explores the development of the American colonies from Jamestown to
the beginning of the American Revolution. The series will be released
on DVD and CD in The Teaching Company’s “Great Courses” series.
Afshan Bokhari, NESAD, presented a paper “In the name of
the Emperor, Princess and the Holy Spirit” for a panel “Fathers
and Daughters in Islam” at the annual Middle Eastern Studies
Association conference in Boston. An opinion column in the Gulf
News said the conference offered some “incredibly sophisticated panels that were illuminating. One that stood out addressed ‘Famous
Fathers and Daughters in Islam’.” The papers will be published in
an edited volume of The Journal of Persian Studies. Bokhari also
presented “Relevancy of Autobiographical Narratives: The Case
of Jahan Ara Begum (1614–1681)” at the international workshop
“Women’s Autobiography in Islamic Societies: Defining the Genre”
at the University of Texas, Austin, South Asia Institute. In addition
she will present “Masculine Modes of Female Subjectivity: Jahan Ara
Begum’s Sufi Piety and Authority” at the special session “Medieval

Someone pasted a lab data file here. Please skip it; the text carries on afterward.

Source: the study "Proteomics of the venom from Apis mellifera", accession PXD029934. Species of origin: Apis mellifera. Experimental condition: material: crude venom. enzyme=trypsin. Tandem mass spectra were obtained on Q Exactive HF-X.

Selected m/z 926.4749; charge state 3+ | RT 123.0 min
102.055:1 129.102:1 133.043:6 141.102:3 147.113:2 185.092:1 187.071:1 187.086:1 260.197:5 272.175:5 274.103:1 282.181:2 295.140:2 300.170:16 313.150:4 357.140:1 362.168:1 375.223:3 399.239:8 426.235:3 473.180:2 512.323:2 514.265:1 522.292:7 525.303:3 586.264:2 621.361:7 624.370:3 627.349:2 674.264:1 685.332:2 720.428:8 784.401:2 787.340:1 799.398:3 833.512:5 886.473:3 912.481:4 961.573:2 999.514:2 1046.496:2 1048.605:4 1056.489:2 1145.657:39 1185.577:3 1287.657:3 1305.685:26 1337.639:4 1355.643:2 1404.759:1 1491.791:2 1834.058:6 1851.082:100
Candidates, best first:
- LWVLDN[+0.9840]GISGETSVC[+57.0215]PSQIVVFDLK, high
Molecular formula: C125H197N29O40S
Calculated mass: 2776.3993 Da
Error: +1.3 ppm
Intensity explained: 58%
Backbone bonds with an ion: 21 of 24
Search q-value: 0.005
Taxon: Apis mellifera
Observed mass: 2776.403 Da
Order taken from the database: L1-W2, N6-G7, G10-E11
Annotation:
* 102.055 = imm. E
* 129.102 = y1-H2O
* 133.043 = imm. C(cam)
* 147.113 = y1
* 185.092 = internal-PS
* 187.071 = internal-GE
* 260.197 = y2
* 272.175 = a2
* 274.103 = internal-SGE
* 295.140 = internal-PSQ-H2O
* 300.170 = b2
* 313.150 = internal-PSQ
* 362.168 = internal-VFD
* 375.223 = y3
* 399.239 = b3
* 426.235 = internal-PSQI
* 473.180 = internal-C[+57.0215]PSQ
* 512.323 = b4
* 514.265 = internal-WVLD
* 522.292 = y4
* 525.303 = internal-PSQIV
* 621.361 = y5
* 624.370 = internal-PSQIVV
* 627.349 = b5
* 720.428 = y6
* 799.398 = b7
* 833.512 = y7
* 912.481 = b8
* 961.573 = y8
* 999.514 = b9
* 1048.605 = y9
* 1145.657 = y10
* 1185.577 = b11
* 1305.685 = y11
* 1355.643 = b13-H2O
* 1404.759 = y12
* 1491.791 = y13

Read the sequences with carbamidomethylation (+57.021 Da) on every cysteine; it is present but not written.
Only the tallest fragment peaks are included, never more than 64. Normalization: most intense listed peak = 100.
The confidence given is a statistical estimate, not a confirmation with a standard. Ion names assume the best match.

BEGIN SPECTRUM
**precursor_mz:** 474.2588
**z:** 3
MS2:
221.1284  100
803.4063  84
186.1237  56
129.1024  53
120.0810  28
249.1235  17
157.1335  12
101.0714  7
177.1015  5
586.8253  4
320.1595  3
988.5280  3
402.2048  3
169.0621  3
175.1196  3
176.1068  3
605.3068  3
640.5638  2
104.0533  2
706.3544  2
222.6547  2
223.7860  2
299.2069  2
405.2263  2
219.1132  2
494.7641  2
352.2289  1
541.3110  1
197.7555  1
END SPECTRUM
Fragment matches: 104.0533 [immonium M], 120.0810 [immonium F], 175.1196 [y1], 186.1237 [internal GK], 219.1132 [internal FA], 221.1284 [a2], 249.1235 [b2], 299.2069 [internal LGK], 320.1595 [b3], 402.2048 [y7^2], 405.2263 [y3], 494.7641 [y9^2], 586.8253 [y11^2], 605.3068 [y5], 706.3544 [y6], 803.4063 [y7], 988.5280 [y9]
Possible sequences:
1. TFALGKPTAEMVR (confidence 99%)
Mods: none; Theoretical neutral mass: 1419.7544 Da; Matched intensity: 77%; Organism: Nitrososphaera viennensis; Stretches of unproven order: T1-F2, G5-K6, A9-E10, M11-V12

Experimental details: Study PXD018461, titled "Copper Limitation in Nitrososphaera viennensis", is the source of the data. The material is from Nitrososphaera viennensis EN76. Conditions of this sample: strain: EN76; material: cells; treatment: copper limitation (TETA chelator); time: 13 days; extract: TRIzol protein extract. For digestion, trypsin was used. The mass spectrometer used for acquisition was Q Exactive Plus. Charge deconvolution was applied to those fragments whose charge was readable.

Muslim Women” of the 45th International Congress on Medieval
Studies at Western Michigan University in May.
Darlene Chisholm, Economics, presented a paper “Product
Differentiation and Film Programming Choice: Do First-Run
Movie Theatres Show the Same Films?” (joint work with Margaret
McMillan and George Norman of Tufts University) at the Screen
Economics Research Group’s Inaugural Symposium at the University
of Sydney. In November, Chisholm attended the UCLA/Bruce
Mallen Scholars and Practitioners Workshop in Motion Picture
Industry Studies at the Anderson School of Management, where
she presented “Evidence on Make-or-Buy Production Decisions in
U.S. Motion Pictures,” (joint work with George Norman of Tufts
University and research assistance by Suffolk Economics graduate
students Evgeny Vorotinkov and Denexxel Domingo).
Two Suffolk employees were honored at the annual National
Association of Student Personnel Administrators conference in
Newport, R.I. Richard DeCapua of Student Affairs received
the “Continuous Service Award” and Amanda Jahnke of the
Office of University Communications was presented with the
“Outstanding Graduate Student Award.” While at the conference,
DeCapua and Michael Siegel, assistant professor and director of
the Administration of Higher Education Program, presented a
preconference workshop to higher education faculty members from
institutions throughout the Northeast to discuss the preparedness
of graduate students entering the field of student affairs.
Roberto Domínguez, Government, presented a paper “The
Foreign Policy of the Bush Administration towards Europe:
Acrimony and Diplomacy (2000–2008)” at the 2nd Global
International Studies Conference in Ljubljana, Slovenia. He was
also part of the North American Team awarded a $12,000 grant